Examining the efficacy of parent-child interaction therapy with children on the autism spectrum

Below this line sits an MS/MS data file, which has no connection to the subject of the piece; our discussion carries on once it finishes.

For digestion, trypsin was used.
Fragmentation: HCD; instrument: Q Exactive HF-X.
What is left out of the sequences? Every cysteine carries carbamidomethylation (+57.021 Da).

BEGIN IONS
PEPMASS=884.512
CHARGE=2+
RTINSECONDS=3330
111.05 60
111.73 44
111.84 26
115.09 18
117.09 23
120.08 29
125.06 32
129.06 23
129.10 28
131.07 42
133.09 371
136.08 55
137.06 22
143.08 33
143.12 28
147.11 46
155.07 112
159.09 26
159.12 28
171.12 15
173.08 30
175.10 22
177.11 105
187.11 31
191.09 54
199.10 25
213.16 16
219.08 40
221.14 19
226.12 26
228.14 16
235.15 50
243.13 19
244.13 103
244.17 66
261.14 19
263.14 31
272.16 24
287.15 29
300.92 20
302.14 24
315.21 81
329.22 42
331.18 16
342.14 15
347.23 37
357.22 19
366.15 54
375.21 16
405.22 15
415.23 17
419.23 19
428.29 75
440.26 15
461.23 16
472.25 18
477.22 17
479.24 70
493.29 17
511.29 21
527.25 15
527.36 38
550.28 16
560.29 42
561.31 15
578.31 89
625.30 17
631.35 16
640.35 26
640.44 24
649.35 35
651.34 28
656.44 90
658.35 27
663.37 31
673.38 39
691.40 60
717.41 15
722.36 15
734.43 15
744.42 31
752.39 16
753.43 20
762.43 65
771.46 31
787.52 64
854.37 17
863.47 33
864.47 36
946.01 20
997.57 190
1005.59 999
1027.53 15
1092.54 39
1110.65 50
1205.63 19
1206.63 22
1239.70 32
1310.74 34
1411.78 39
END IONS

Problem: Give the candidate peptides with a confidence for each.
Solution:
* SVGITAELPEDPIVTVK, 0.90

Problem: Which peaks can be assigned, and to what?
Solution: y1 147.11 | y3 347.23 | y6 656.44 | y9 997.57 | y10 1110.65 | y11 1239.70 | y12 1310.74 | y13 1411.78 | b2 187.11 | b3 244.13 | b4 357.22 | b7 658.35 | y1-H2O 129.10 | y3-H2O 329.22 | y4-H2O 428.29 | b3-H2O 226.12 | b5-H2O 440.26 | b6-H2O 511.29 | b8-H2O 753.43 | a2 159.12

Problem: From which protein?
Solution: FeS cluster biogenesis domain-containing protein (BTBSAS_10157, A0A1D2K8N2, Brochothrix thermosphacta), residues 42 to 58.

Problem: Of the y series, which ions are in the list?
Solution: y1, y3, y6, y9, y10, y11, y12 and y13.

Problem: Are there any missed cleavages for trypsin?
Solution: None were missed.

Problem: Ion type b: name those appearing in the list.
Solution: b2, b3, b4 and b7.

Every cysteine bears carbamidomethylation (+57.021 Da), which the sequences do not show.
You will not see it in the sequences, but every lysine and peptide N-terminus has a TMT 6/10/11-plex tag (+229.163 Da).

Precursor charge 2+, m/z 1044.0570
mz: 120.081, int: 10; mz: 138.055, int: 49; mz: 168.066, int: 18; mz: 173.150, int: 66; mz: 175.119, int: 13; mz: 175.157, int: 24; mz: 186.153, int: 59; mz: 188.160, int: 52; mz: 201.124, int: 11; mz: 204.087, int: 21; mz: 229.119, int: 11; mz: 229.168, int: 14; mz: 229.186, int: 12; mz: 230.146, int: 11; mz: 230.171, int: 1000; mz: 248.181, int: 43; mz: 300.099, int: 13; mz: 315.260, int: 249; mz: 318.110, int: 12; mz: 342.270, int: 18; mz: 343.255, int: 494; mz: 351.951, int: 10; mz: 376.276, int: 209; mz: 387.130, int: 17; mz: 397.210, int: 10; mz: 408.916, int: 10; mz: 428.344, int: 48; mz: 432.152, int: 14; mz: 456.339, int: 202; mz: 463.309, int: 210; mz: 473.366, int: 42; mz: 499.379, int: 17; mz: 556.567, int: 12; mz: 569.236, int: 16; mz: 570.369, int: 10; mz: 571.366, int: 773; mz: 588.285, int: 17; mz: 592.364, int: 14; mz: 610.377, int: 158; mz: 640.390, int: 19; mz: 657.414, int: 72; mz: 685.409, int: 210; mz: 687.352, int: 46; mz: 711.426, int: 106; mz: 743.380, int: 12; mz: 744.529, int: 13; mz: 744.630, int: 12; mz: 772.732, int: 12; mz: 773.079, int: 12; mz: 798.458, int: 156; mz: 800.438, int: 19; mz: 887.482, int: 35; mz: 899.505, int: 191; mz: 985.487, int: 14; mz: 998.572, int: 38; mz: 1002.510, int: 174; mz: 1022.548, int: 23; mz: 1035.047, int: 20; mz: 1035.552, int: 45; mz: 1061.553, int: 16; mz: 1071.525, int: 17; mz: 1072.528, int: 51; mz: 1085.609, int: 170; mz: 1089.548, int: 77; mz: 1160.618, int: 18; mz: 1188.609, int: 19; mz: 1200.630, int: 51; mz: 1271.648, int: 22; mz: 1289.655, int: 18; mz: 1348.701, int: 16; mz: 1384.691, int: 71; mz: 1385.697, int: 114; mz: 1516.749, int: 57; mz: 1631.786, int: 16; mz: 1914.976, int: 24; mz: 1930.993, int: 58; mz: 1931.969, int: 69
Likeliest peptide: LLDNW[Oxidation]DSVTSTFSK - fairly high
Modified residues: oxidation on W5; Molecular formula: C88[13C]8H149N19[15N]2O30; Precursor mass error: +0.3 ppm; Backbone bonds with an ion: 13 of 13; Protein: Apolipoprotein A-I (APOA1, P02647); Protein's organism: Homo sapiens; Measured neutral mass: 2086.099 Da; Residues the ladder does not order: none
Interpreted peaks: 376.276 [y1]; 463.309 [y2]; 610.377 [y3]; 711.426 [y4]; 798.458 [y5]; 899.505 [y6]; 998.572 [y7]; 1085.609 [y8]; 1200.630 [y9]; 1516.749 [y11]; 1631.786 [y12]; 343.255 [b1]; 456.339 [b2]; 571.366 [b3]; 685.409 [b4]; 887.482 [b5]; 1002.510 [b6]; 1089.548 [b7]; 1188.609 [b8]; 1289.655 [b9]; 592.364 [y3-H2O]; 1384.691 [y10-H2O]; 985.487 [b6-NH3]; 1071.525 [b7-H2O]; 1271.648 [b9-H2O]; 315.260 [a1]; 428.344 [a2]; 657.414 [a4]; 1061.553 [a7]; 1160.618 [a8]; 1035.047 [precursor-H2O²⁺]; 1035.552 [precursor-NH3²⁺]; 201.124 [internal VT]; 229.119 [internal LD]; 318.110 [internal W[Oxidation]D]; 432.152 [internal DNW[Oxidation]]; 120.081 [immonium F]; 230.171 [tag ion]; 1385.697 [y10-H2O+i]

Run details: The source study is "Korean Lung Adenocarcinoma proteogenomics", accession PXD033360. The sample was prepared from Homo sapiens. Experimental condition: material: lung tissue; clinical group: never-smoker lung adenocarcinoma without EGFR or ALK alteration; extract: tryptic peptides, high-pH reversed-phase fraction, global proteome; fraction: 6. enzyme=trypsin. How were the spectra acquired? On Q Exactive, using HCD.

Externalizing behaviors are a common component of the clinical presentation of autism spectrum disorders. Although traditionally used with typically-developing children, parent-child interaction therapy (PCIT) is one behaviorally-based parent training program that has demonstrated success in increasing child compliance, reducing problem behavior, and improving parent-child communication. The study examined the efficacy of PCIT as a treatment for children with autism spectrum disorders by employing a single subject, non-concurrent multiple baseline design across three subjects. Primary findings revealed increases in child compliance, reductions in child disruptive behavior, and improved parenting skills across participants. In addition, each caregiver reported high levels of satisfaction with the intervention. Results suggested that PCIT may be a treatment option for children on the autism spectrum with co-occurring behavioral difficulties. Although the non-concurrent nature of the multiple baseline design is a limitation, this study replicates and extends previous research investigating the efficacy of PCIT with children with autism and their parents.